Still, since the release of Making Waves, I’ve been endlessly surprised at who’s buying it. Did I expect male readers to love the story, or grandmothers to giggle over the giant purple vibrator, or teen readers to relate to my 37-year-old heroine and 42-year-old hero?

Not really, but I’ll take ‘em. It’s a good reminder to me that even if I have a “target audience,” I’m wise to keep an open mind and remember that readers can come in all shapes and sizes.

Do you have a stereotype in mind when you picture readers of a certain genre? How does a sci-fi reader differ from a memoir fan? Who’d win in a cage fight between a YA reader and one who loves thrillers? Please share your stereotypes.

Then tell me about a time you got it wrong. It doesn't have to be with readers – it can be any stereotype. Surely I'm not the only one?

12 comments :

Teri Anne Stanley said...

I just read something else that had a giant purple vibrator in it...has the giant purple vibrator become a cliche? Do we need to start a support group for the much maligned blue and green vibrators?

Matthew MacNish said...

I almost got you a t-shirt when I was in Seattle.

It said "I rode the SLUT."

What? It's the South Lake Union Trolley. No, I don't know why they named it that, unless it was for the awesome t-shirts.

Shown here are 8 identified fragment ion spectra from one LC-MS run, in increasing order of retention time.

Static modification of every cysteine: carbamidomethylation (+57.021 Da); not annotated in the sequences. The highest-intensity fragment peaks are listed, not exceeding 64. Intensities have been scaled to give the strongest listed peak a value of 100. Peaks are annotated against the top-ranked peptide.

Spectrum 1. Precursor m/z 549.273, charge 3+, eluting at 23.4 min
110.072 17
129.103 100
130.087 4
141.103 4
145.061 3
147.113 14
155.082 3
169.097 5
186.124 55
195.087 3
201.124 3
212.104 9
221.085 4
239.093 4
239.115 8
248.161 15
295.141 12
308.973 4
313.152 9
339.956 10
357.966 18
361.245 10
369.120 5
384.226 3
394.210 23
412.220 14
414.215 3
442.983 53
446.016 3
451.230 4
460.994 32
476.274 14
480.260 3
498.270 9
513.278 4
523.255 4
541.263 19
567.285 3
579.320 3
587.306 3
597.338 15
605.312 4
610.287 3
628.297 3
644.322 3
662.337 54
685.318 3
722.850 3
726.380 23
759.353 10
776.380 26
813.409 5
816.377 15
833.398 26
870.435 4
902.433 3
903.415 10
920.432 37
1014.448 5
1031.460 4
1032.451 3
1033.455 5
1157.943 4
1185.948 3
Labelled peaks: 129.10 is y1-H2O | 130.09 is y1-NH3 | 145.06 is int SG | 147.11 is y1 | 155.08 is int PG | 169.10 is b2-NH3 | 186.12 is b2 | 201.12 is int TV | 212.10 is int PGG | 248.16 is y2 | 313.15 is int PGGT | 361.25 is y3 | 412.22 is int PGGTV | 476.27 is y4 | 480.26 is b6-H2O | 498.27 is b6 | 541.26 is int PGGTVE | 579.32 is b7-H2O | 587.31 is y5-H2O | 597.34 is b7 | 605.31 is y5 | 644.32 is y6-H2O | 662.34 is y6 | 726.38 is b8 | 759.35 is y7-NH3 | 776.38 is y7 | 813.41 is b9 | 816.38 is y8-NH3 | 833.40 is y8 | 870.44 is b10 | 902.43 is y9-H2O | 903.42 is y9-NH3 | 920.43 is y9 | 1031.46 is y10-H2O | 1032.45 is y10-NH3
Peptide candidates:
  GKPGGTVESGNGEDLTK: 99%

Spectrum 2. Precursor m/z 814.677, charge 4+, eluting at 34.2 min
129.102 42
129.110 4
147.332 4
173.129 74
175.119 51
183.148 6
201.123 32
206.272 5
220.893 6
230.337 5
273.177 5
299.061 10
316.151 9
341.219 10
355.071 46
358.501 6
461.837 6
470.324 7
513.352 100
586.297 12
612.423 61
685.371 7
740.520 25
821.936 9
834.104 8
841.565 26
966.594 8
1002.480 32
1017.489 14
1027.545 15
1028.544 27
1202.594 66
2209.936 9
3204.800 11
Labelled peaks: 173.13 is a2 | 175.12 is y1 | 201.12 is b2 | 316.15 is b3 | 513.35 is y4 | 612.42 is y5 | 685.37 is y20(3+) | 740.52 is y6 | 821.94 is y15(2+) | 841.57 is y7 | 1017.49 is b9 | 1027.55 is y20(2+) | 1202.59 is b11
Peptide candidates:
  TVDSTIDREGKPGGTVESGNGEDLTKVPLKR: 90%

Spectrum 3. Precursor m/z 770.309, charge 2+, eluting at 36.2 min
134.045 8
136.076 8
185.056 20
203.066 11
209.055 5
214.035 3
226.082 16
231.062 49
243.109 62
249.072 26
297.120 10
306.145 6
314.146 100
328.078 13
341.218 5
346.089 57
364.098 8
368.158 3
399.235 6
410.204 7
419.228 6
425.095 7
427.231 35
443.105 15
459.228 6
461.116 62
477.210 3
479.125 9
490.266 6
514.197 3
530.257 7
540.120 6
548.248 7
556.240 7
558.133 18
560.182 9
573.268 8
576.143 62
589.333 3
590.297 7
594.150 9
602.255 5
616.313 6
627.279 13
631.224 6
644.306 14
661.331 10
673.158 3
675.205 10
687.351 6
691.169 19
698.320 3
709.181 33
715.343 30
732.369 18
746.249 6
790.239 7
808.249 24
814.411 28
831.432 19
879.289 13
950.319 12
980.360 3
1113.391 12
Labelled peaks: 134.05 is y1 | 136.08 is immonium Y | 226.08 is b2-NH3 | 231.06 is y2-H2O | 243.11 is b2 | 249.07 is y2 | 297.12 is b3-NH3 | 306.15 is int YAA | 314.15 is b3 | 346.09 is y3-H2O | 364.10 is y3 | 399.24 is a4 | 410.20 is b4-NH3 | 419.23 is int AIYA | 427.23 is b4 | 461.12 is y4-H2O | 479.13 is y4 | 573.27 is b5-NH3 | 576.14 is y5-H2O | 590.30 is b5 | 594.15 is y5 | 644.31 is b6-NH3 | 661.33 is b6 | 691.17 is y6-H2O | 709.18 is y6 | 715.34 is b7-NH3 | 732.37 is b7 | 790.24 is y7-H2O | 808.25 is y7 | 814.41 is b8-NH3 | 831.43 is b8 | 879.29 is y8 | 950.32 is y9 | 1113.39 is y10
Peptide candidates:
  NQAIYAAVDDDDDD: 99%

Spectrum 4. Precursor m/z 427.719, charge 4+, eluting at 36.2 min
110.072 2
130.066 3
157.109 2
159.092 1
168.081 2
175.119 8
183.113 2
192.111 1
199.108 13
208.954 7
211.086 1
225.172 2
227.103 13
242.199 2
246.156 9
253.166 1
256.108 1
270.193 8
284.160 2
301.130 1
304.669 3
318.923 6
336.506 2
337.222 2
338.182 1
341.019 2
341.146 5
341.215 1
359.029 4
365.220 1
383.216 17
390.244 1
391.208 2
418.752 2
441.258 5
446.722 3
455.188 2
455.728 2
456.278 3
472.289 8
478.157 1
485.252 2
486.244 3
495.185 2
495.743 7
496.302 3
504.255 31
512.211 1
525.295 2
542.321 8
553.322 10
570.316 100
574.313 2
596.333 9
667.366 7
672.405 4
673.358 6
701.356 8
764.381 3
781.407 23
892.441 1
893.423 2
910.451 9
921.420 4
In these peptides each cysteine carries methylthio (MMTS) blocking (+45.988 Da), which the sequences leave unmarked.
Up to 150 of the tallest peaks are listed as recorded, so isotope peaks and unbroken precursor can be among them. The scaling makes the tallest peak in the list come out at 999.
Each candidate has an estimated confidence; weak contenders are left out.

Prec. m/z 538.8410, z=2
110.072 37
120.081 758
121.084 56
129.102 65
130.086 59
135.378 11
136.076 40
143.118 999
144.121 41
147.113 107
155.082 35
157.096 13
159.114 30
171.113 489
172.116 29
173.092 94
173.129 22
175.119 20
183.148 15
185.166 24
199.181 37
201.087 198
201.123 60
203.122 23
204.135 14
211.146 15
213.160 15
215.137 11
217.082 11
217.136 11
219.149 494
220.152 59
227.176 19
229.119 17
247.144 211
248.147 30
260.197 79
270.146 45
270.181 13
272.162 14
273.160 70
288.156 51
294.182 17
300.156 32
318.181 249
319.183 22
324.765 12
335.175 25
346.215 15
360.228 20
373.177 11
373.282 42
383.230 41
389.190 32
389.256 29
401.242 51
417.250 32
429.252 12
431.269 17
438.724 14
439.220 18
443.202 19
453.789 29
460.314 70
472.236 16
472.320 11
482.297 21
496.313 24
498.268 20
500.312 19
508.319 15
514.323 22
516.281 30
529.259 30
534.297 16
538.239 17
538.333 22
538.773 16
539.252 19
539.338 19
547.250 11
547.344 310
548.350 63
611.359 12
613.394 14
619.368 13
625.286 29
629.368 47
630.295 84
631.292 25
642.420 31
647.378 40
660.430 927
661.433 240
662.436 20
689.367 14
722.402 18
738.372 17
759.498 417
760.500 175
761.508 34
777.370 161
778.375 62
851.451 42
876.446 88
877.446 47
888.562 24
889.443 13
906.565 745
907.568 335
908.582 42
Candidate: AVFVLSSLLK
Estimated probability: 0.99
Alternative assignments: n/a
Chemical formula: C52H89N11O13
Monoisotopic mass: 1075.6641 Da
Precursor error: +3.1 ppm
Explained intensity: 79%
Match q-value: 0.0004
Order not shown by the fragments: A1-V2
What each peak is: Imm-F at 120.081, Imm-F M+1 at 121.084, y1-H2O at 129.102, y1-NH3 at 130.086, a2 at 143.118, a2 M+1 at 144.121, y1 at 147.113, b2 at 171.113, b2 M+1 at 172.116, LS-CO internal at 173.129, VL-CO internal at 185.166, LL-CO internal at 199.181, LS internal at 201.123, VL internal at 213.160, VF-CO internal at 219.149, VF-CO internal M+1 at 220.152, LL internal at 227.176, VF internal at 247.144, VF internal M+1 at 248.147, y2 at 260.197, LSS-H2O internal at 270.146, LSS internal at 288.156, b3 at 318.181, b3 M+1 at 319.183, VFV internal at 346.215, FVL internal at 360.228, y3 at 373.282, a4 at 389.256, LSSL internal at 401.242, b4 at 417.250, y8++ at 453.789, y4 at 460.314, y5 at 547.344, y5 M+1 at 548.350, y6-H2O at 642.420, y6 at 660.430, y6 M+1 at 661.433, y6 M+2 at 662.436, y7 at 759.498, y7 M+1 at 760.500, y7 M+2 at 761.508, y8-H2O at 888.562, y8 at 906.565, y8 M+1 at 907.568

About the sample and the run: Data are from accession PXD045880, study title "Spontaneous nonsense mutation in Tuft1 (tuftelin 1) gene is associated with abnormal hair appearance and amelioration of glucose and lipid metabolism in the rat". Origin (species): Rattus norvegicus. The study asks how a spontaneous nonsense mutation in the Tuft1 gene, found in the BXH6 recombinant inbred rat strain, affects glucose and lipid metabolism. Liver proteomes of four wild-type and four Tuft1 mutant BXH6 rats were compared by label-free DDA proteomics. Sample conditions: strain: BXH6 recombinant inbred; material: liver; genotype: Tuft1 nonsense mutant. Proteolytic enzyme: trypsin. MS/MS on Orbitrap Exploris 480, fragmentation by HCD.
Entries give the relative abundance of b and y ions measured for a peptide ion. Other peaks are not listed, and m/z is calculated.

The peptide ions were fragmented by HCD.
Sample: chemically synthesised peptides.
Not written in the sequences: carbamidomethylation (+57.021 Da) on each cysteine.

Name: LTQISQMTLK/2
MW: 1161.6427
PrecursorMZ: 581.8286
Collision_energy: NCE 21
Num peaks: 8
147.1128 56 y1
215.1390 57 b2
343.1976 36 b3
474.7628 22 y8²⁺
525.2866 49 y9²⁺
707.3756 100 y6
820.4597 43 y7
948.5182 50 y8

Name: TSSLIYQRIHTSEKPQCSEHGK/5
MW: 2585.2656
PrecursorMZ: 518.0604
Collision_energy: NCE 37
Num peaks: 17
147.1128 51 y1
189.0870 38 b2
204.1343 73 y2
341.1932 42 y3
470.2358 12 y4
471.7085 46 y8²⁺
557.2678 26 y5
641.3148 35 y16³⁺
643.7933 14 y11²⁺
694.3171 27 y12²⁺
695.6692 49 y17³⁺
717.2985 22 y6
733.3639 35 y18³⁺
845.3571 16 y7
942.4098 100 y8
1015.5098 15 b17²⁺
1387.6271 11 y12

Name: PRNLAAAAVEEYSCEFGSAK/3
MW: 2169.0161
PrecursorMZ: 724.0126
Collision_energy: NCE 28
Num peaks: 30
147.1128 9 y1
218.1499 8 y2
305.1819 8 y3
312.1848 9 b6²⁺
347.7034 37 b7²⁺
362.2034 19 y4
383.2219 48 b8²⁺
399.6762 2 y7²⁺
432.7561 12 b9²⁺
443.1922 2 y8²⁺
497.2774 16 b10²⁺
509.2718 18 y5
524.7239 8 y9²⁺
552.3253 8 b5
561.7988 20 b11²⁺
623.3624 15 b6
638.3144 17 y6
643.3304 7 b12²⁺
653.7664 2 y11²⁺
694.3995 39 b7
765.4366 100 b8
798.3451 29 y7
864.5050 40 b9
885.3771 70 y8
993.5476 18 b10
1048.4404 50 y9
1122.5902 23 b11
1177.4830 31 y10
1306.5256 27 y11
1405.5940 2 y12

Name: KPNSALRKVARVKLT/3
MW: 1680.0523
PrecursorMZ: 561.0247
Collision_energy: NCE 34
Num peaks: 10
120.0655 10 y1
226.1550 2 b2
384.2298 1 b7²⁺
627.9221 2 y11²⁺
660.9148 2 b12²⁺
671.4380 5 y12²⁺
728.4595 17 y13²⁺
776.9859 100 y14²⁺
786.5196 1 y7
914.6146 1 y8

Mac said...

Ha. Phunny post...in what it provokes (besides the vibrator vision). If I could picture my typical reader, maybe I could write a better query letter, impress that elusive agent.

-- RMW

Sarah W said...

I know a seventy-three year old library patron who loves vampire romances and has read through our entire teen-angst YA collection and moved on to the paranormal romances.

I thought at first he was checking them out for his wife, but he's not married. And his girlfriend, who is a few years older than he (he calls her his cougar), prefers political thrillers.

You can't judge readers by their covers. Or something . . .

Angela Perry said...

I generally picture my readers as curious, imaginative, and a bit geeky. But I have no idea what they look like. Someday I'll have a book signing, and then I'll know :)

lynnrush said...

Looks like you had fun! What an exciting time. I hope you're enjoying the journey!! Yeah, you can plan, have target audiences, and all that jazz, but truly, you can't totally predict who will love your book or not.

So, enjoy the journey and thanks for sharing it with us!!

Becke Davis said...

Who reads the smut? Well, if you mean the hot stuff, that would be me. I stopped apologizing for my taste in books several years ago (it's taken me years to break out of the "pleaser" cocoon).